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Killer coating

delhi Updated: Oct 27, 2008 00:27 IST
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When you gorge on sweets this Diwali, do stop to take off the thin silver foil decoration on it. The varkh, or the ‘edible’ silver foil used for coating sweets, are made from metals that can be harmful for your health. And if you are vegetarian, and biting into that burfi offered after a puja, chances are that you are eating a non-vegetarian offering.

Tests conducted by the Food and Drug Administration (FDA), Pune, confirmed that the silver foil used in food items, such as sweets, paan, supari, and chawanprash, is increasingly being adulterated with aluminium, a hazardous metal. “The long hours of beating the foil in pouches of leather and goat epidermis is extremely unhygienic and it also causes their remnants to mix into the silver foil,” said Dr Sunil Srivastava, of Beauty Without Cruelty, an NGO that has worked on the dangers of silver additives in food.

HT visited one of the workshops where silver foils are made to find that the conditions there are extremely unhygienic.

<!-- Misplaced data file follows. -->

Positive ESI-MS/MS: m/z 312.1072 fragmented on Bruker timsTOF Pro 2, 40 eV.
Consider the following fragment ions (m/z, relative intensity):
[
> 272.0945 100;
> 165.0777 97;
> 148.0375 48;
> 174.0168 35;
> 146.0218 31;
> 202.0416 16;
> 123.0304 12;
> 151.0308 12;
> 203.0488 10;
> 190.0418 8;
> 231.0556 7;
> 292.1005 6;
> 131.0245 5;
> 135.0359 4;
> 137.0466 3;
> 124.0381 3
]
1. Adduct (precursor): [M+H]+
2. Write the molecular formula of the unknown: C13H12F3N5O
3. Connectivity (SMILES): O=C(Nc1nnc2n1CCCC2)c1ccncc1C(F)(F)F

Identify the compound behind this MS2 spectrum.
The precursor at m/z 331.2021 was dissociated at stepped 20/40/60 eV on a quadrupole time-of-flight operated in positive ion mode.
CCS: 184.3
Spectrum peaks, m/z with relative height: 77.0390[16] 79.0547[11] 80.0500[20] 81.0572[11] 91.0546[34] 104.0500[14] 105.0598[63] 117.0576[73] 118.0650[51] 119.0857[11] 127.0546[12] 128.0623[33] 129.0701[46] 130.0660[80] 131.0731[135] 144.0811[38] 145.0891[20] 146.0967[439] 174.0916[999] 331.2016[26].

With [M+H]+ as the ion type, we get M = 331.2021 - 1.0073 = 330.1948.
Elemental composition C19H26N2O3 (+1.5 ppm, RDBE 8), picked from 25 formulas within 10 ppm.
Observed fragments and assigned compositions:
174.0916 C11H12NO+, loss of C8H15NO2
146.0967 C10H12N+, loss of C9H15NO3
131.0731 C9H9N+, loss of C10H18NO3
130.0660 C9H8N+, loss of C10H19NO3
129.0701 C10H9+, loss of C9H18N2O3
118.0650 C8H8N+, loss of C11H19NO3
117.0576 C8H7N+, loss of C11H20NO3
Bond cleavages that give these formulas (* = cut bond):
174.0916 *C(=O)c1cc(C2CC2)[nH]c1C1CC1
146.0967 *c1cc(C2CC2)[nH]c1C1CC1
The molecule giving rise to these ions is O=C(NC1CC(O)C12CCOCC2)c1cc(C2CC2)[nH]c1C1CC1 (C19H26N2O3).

Eight labourers, crammed into a tiny room were hammering away amidst a lot of noise. “We get small pieces of silver, and place them between a bound booklet of around 300 pages, out of which approximately 20 pages are made of a goat epidermis. The booklet is then placed inside a leather pouch, and beaten with a hammer for up to eight hours till they turn into thin silver sheets,” said Mohammed Akram, a labourer.

Although the metal HT found being used was silver, workers agreed that some factories use harmful metals to cut costs.

Shop owners though deny this. “Pure silver foil is bought to make sweets. We buy them from Khari Baoli,” said Jagdish Agarwal, proprietor of Bengali Sweet House, Bengali Market. He denied knowledge about use of adulterated foils.

“It is hard to put a figure to how many people suffer from consumption of harmful metals in food items, as it is tough to detect. But consumption of aluminium is especially hazardous to health. Aluminium accumulates in tissues, particularly the bone. It can also enter the brain and damage the placenta and foetus,” said Dr Karuna Chaturvedi, chief dietician, Apollo Hospital.